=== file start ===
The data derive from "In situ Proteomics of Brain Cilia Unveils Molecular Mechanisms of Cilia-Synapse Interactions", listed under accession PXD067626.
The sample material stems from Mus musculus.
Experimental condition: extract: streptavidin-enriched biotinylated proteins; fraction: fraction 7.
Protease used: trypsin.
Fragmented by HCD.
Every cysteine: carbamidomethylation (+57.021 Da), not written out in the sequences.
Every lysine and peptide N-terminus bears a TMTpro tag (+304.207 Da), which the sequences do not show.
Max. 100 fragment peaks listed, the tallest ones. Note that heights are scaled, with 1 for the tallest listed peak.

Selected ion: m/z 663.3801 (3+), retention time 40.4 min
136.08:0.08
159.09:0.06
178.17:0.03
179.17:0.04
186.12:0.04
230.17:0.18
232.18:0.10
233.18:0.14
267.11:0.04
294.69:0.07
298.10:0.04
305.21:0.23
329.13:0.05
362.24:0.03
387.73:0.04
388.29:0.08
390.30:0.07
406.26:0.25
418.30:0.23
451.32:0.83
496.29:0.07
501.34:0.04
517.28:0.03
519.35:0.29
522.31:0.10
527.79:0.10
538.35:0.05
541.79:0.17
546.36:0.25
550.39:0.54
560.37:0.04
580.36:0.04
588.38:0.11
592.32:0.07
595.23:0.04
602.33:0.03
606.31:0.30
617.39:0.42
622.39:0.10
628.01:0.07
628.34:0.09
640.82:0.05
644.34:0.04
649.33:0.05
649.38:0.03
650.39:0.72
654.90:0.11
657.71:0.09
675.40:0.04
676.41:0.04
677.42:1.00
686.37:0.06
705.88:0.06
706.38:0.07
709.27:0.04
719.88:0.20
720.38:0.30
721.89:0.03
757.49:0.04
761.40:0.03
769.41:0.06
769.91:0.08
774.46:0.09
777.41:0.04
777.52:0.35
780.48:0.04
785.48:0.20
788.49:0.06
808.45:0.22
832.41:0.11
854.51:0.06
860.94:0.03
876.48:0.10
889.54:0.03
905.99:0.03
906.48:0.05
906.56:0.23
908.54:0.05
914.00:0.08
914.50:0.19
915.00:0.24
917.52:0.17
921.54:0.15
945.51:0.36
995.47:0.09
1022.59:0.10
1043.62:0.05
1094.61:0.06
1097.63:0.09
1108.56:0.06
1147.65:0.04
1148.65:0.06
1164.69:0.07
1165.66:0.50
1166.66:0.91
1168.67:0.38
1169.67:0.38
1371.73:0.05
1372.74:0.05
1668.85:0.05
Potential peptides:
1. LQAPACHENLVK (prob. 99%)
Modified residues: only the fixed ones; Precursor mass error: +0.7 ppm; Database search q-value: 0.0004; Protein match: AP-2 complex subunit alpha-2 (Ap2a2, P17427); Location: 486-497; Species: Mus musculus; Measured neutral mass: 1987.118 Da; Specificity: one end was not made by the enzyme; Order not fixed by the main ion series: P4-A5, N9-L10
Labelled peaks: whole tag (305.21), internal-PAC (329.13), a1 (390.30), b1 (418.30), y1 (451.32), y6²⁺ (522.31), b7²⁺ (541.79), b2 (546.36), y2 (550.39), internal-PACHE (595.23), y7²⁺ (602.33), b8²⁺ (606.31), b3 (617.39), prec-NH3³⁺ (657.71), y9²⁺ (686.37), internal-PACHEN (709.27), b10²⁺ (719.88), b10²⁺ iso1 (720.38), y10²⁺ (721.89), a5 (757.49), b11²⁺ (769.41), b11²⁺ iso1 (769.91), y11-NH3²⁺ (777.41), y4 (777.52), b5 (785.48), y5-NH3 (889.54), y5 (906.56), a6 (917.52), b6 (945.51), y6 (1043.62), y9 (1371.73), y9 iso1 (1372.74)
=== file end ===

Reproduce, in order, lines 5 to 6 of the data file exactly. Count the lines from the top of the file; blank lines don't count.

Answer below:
Fragmented by HCD.
Every cysteine: carbamidomethylation (+57.021 Da), not written out in the sequences.